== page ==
EDITOR'S DESK: Search engine puts gov first

Tom Temin

When FirstGov, the federal portal, recently switched to a new search and index technology from Vivisimo of Pittsburgh, I wasn't optimistic. I've never thought much of the FirstGov site. From its inception, I've found it lame compared to Google. I know my way around the federal government better then the average citizen, and I always wondered how an average citizen could find anything easily on FirstGov.

But an admittedly unscientific test of FirstGov versus Google has changed my mind. FirstGov is now demonstrably better than before, and, in my limited testing, is now equal to Google in finding government information. As it adapts to search patterns, I expect the portal to get better.

That's saying a lot. Google, for all its travails with China and the stock market, may have lost its 'cool' cachet as a company. But its Web indexing and search capabilities leave it the gold standard for finding information.

Vivisimo was founded only in 2000 by a bunch of Carnegie Mellon University researchers, according to its Web site, partly with a National Science Foundation grant.

Vivisimo supplies a fast and powerful search engine. On the FirstGov project, the company combines its technology with results from Microsoft MSN Search to index millions more government Web pages than the previous FirstGov tool. Vivisimo goes a step further than Google and other search portals with a technology it calls 'clustering.' It organizes search results into hierarchical folders by relevance.

In my first test, I typed 'federal research grants' into Google. That's not a typo'I mistyped. Google returned some marginal results, together with the familiar question, 'Did you mean 'federal research grants?' ' Re-entering the search, the first three Google returns were the Energy Department, a commercial site called Community of Science.com, and the Small Business Administration grants site. Limiting Google to just .gov sites left out the commercial site and, for my purposes, slightly improved the return.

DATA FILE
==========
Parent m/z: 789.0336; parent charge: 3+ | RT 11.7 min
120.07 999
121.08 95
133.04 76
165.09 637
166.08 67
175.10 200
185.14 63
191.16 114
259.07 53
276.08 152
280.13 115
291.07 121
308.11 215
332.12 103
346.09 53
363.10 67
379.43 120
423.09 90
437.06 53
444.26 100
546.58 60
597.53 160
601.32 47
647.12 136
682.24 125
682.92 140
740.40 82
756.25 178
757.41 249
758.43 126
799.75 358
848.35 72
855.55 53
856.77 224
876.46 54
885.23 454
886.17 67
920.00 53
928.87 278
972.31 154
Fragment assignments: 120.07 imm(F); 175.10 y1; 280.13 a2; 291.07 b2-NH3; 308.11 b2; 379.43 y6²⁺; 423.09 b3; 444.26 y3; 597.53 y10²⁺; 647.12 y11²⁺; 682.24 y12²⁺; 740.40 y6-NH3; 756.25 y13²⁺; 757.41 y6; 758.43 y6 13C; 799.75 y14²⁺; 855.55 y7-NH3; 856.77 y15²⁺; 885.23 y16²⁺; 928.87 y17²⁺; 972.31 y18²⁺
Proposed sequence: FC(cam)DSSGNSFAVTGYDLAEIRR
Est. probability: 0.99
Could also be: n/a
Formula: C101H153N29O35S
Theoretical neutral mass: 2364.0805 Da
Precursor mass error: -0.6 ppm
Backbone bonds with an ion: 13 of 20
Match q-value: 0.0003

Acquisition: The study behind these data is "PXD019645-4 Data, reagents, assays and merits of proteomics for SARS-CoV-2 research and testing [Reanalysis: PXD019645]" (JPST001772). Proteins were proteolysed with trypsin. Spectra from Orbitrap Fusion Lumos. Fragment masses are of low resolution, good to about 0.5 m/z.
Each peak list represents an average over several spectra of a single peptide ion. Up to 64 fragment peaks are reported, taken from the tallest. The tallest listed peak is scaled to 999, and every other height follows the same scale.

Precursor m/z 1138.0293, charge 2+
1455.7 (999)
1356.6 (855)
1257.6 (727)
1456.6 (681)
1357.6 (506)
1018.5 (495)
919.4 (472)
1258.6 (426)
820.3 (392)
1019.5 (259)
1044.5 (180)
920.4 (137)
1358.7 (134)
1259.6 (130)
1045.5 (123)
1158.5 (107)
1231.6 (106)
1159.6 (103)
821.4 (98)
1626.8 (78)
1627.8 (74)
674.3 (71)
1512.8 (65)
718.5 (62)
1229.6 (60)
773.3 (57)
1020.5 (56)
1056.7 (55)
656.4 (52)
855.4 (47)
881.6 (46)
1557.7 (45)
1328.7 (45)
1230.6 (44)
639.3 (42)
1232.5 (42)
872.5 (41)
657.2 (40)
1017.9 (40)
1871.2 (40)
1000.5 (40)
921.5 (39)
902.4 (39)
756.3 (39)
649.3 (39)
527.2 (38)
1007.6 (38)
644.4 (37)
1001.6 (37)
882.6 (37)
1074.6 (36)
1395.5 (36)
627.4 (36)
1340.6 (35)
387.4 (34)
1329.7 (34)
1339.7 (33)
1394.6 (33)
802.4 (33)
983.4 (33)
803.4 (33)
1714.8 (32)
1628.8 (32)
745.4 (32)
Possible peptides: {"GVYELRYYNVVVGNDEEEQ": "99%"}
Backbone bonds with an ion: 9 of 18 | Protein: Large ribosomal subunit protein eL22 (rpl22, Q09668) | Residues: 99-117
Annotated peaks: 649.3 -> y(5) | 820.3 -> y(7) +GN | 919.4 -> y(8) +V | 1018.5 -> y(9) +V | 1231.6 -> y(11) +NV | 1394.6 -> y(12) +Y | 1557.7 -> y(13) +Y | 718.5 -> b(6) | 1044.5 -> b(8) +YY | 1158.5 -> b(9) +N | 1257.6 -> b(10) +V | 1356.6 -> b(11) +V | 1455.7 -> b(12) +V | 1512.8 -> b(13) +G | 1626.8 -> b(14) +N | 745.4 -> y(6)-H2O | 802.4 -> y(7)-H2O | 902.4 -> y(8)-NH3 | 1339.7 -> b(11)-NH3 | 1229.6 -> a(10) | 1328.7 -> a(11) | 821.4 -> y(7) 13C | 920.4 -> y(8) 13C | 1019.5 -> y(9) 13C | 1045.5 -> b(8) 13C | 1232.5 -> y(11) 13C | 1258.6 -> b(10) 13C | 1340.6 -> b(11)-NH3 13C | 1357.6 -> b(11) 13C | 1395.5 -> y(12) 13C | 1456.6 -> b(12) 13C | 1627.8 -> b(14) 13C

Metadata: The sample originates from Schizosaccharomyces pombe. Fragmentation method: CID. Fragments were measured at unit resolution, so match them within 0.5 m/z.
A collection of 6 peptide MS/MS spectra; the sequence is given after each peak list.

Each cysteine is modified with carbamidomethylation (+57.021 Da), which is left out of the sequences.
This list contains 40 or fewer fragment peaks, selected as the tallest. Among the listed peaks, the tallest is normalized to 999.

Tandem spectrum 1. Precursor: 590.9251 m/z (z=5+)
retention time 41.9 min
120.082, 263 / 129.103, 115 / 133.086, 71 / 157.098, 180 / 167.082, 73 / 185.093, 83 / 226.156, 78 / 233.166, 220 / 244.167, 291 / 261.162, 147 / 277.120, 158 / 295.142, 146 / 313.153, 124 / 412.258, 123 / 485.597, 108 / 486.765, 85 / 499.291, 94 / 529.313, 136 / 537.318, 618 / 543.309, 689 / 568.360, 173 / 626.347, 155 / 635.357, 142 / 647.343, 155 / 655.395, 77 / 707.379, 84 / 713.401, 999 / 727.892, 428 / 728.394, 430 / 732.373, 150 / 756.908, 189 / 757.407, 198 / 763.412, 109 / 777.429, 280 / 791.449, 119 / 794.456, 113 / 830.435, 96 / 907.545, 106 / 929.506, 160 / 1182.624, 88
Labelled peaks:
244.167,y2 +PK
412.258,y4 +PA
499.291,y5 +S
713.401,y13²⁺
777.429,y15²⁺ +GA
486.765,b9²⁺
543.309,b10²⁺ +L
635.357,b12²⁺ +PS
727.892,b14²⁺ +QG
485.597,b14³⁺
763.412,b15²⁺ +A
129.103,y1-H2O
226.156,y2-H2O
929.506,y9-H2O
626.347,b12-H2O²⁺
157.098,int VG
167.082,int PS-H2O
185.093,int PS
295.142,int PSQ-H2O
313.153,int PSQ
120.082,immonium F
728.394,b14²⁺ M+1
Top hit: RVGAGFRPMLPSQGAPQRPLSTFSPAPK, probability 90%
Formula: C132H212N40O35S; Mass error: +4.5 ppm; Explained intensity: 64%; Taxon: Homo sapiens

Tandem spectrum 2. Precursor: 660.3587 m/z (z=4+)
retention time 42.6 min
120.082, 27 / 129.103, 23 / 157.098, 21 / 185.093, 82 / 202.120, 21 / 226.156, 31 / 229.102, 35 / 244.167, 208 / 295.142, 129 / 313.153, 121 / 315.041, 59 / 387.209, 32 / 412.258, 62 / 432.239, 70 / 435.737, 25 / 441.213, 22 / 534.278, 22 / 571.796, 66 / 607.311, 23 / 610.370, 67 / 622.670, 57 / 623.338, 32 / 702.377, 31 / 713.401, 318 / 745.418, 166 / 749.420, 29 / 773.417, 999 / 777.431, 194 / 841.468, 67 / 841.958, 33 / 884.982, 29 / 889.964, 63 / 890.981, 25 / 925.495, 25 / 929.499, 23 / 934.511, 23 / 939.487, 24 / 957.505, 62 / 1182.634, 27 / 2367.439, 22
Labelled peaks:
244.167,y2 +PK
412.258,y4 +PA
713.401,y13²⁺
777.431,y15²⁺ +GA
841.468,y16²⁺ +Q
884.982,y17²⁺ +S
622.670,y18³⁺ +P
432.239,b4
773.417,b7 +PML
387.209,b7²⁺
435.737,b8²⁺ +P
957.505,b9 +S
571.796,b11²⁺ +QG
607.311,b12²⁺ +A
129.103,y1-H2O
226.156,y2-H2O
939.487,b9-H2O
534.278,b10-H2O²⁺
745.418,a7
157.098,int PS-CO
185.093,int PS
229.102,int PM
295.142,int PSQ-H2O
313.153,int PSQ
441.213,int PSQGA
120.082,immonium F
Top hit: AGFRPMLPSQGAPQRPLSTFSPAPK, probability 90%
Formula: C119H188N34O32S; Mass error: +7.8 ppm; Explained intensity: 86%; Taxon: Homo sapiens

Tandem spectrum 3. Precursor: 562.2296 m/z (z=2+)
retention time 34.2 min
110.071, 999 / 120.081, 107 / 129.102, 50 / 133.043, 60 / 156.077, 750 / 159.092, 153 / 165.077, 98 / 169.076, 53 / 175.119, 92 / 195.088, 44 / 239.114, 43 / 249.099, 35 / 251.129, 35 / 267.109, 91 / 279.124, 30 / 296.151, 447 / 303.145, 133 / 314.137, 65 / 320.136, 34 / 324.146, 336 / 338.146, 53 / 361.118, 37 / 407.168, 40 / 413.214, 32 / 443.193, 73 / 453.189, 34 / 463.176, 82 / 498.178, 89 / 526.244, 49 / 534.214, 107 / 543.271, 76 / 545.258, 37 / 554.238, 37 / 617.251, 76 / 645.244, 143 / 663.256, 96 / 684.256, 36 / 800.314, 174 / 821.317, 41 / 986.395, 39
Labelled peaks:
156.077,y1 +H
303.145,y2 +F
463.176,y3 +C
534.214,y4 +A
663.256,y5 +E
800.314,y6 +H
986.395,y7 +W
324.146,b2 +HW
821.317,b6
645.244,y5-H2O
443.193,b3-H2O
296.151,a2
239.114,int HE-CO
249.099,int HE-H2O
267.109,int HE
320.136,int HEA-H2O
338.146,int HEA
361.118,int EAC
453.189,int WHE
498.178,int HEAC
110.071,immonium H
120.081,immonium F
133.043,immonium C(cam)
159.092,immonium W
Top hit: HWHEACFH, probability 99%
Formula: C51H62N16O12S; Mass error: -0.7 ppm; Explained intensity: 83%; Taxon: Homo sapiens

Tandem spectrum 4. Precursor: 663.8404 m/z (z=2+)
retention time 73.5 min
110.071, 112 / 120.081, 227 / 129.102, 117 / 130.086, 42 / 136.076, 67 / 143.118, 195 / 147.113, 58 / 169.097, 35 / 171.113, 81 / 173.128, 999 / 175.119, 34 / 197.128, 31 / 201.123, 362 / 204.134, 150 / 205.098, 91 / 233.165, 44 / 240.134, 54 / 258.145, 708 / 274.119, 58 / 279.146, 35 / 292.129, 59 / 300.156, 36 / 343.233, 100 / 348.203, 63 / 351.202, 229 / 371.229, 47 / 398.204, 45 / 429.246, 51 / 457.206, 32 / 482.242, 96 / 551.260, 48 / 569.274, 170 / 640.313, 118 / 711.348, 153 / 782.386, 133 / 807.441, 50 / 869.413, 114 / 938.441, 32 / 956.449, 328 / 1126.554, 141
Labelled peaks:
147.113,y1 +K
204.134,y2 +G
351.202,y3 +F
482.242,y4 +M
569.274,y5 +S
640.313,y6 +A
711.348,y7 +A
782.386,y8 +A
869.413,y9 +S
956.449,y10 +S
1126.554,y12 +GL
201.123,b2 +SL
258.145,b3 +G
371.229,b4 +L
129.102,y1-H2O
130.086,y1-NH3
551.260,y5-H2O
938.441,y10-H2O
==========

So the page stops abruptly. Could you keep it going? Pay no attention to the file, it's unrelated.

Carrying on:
Repeating the initial spelling error, I figured Vivisimo wouldn't have that spell-check type feature. Well, it sure does. Its first three returns were the Federal Consumer Information Center site, a White House site I'd never heard of called Federal Funds Express that is quite useful, and SBA's page. Following these was a succession of links to other agencies' grants sites.

Interestingly, Grants.gov came up in neither portal's first page of returns. But more important, someone looking for a grant can use FirstGov with a degree of confidence equal to that of Google, maybe a bit better.

Either Vivisimo is a learning engine or the folks at FirstGov are busy optimizing things on their own. Two weeks ago I typed in 'telework' and got several state-related documents, whereas Google returned spot-on with a link to the teleworking office of the General Services Administration and Office of Management and Budget. And Vivisimo took about six seconds, compared to Google's near instant response.

When I tried the same search a week later, Vivisimo's returned www.telework.gov. in less than a second. Its second listing was that site's frequently asked questions page.

Also two weeks ago, I typed in 'SeaPort-e' and could find maddeningly little about the Navy's carrier-sized multiple award contract program. But last week, Vivisimo gave me a tidy piece of research that, were I a buyer, seller or simply interested party, would tell me anything I wanted to about SeaPort-e.

There isn't space to describe the results of other topics I tried. The bottom line is, the new FirstGov technology visibly improves the utility of this long-struggling portal.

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